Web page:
;harf nahii;N jaa;N-ba;xshii me;N us kii ;xuubii apnii qismat kii
ham se jo pahle kah bhejaa so marne kaa pai;Gaam kiyaa

1) there's no {alteration / crookedness / reproach} about her life-bestowingness; it's the excellence of our own fortune--
2) when she first sent us [something], thus she gave a message of death



;harf : 'Changing, altering; ... a crooked pen; writing obliquely; ... --blame, censure, reproach, stigma, animadversion'. (Platts p.476)



[This verse does not appear in SSA.]

How cruel of SRF to have omitted this one! I'm extremely fond of it. The only reason that I can think of for him to have omitted it is that its basic theme is found in many other verses-- but rarely, it seems to me, in such a clever, witty, multivalent way.

The very first message the beloved sent to the lover was, in effect, 'drop dead'. Most enjoyably, there are so many tones in which the verse can be read, so that the same message can be framed, and evaluated, in more than one way. Here are some possible tonal readings of the situation:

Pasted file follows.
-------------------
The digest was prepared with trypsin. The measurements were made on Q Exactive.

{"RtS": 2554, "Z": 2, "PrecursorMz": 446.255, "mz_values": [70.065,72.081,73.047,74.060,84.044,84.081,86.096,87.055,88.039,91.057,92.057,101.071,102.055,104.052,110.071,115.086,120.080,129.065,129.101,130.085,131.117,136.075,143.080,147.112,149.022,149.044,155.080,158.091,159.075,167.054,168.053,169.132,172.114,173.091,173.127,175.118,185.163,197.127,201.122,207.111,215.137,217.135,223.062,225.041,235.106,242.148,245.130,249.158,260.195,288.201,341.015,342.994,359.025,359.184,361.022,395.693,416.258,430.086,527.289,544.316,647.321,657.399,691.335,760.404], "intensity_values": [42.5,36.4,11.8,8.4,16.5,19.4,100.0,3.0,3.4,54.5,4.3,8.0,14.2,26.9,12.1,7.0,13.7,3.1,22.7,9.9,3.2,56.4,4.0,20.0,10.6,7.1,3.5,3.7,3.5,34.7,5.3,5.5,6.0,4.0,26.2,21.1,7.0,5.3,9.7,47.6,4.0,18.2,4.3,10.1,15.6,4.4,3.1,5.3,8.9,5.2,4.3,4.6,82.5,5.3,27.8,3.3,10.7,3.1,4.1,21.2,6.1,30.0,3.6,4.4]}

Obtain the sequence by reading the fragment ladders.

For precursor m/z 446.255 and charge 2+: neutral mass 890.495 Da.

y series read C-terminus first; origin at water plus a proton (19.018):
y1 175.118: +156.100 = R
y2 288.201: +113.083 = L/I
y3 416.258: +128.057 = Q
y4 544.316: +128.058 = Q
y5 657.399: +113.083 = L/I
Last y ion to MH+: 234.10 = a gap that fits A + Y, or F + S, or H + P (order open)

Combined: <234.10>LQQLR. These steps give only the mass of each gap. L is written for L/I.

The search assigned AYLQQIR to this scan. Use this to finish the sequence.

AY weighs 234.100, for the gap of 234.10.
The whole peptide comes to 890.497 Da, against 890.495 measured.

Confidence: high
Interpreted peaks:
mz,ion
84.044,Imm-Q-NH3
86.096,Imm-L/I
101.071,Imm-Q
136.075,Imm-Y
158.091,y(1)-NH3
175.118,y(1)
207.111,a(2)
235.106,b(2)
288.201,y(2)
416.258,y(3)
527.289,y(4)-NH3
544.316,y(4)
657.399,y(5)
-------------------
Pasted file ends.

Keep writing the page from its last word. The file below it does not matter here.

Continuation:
= 'Oh no, honestly, it's not her fault, she's the great life-bestower-- it must be just be my own 'good' (hah!) luck that's to blame. After all, I've had luck like this all my life, so why shouldn't the hostility of fate continue to the end?'

= 'How could it be her fault, oh no no-- she's the great life-bestower after all, how could I blame her? She's beyond blame! I naturally take all the responsibility myself.' (But the sarcastic tone clearly implies that the blame is hers.)

= 'Just look, here's proof of her life-givingness, in case anybody had any doubts: she bestowed on me the most excellent fortune possible. Why, the very first message she ever sent me was the consummate one that every lover truly desires! What could be more sublime than to be at once tested and accepted, and given that supreme command? I am surely the most fortunate of lovers!'

The verse also offers an elegant wordplay on ;harf (see the definition above), in its multiple senses. (1) There's no 'change, alteration' in the beloved's life-bestowingness, because the death message too may well be a sign of favor, and thus of life-bestowingness, on her part. (2) There's no 'crooked pen' or 'oblique writing' either-- which goes well with the idea of her sending a 'message' that is very straightforward. (3) There's no 'reproach, stigma' attached to her life-bestowingness, because the death message is due to the lover's 'good fortune', not to any culpable behavior on the beloved's part.

Here we're right up against the mystical power of the lover's passion: the fundamental pain-is-pleasure, death-is-life paradox at the heart of the ghazal world.

Compare Ghalib's treatment of the same general idea: